In recent years, cable companies have gained broadband market share against the telcos except in areas where the telcos have upgraded their traditional copper-based network infrastructure to support speeds competitive with the cablecos’ hybrid fiber coax-based service.
But according to researchers at Moffett Nathanson, that’s set to change as telcos, particularly AT&T, get more aggressive about delivering faster broadband speeds.
Moffett Nathanson researchers, led by founding partner Craig Moffett, previously forecast that cable companies would gain a 55% broadband take rate nationwide, but have now reduced that forecast to 51%.
Planned AT&T upgrades “will have the effect of lowering the percentage of the country where cable competes against legacy DSL . . .and raising the percentage of the country where cable competes against fiber-to-the-premises,” researchers wrote.
Broadband Market Share Shifts
Researchers caution that market share shifts are not yet noticeable, in part, because AT&T deployment plans are still underway and are somewhat vague. They note, though, that AT&T targets call for broadband capabilities as follows:
- 30 million customer locations will have speeds below 50 Mbps available to them (via DSL, IP-DSL and VDSL)
- 20 million will have 50-100 Mbps service available (via VDSL)
- 10 million will have “near Gbps” speeds available (via 5G)
- 22 million will have speeds above 1 Gbps available to them (via FTTH, including 14 million residential locations and 8 million business locations)
Overall, telco FTTH and equivalent services offering Gbps speeds will cover about 32% of the country, up from 23% in researchers’ previous forecast. An additional 20% of homes will have speeds between 50 and 100 Mbps available to them from the telco (up from 18%). The portion of the country that telcos serve with speeds below 50 Mbps will fall to 48% from 64%, researchers said.
The impact of telco network upgrades will vary from one cable company to another. But overall, cablecos will face competition from FTTH in 33% of their coverage area and from IP/DSLAM/FTTN in an additional 34% of their territories. according to Moffett Nathanson. Cablecos will face off against legacy DSL in 33% of their service areas.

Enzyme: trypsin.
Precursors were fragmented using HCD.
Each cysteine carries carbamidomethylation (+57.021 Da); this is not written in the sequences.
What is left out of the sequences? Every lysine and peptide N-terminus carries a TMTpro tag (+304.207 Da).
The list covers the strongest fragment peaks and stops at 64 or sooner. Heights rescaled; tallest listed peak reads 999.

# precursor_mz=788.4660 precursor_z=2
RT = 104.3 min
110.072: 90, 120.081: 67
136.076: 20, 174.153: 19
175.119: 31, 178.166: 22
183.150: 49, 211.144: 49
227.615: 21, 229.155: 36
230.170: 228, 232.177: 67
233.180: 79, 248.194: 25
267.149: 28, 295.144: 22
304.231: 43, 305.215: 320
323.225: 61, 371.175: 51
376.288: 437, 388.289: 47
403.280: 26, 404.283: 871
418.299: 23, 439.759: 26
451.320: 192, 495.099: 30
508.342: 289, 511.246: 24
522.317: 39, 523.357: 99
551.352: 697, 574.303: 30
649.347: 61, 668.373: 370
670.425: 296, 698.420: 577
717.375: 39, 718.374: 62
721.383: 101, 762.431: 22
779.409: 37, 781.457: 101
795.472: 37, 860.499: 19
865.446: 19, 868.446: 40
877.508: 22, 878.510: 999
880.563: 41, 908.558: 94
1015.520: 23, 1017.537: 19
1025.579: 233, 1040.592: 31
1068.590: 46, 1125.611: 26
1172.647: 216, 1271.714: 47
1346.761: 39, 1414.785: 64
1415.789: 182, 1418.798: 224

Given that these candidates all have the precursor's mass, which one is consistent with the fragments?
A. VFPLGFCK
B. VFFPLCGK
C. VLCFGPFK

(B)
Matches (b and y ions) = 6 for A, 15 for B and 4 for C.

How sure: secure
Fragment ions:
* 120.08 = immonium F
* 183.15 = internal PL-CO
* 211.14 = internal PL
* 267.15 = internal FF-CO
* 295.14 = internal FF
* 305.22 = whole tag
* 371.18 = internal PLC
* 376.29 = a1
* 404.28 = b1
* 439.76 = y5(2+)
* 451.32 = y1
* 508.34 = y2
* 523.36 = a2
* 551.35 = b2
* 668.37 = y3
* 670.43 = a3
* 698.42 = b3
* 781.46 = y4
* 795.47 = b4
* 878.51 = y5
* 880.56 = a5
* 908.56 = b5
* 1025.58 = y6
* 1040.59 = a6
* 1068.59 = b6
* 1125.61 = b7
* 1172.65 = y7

Cable Isn’t Standing Still
The Moffett Nathanson research note cautions that cable companies are not standing still with regard to technology. The researchers note, for example, that equipment supporting the full-duplex DOCSIS 3.1 standard, expected in mid-2020, will support speeds of 10 Gbps symmetrically.
It’s worth noting, though, that current DOCSIS 3.1 equipment can support gigabit speeds – at least in one direction and at least for a certain number of customers. In addition, at least one cable company – WOW – has further boosted DOCSIS capacity by splitting nodes and deploying deep fiber using a virtualized distributed access architecture (vDAA). And although cable companies have not yet announced specific plans for vDAA, sources say the major cablecos are exploring that possibility.
Even if the Moffett Nathanson report underestimates the near-term capabilities of cable networks, however, the fact remains that telco network infrastructure is poised to be much more competitive against cable than it has been in recent years.
So perhaps the question is not whether we will see broadband market share shift toward the telcos, but what the magnitude of those shifts will be.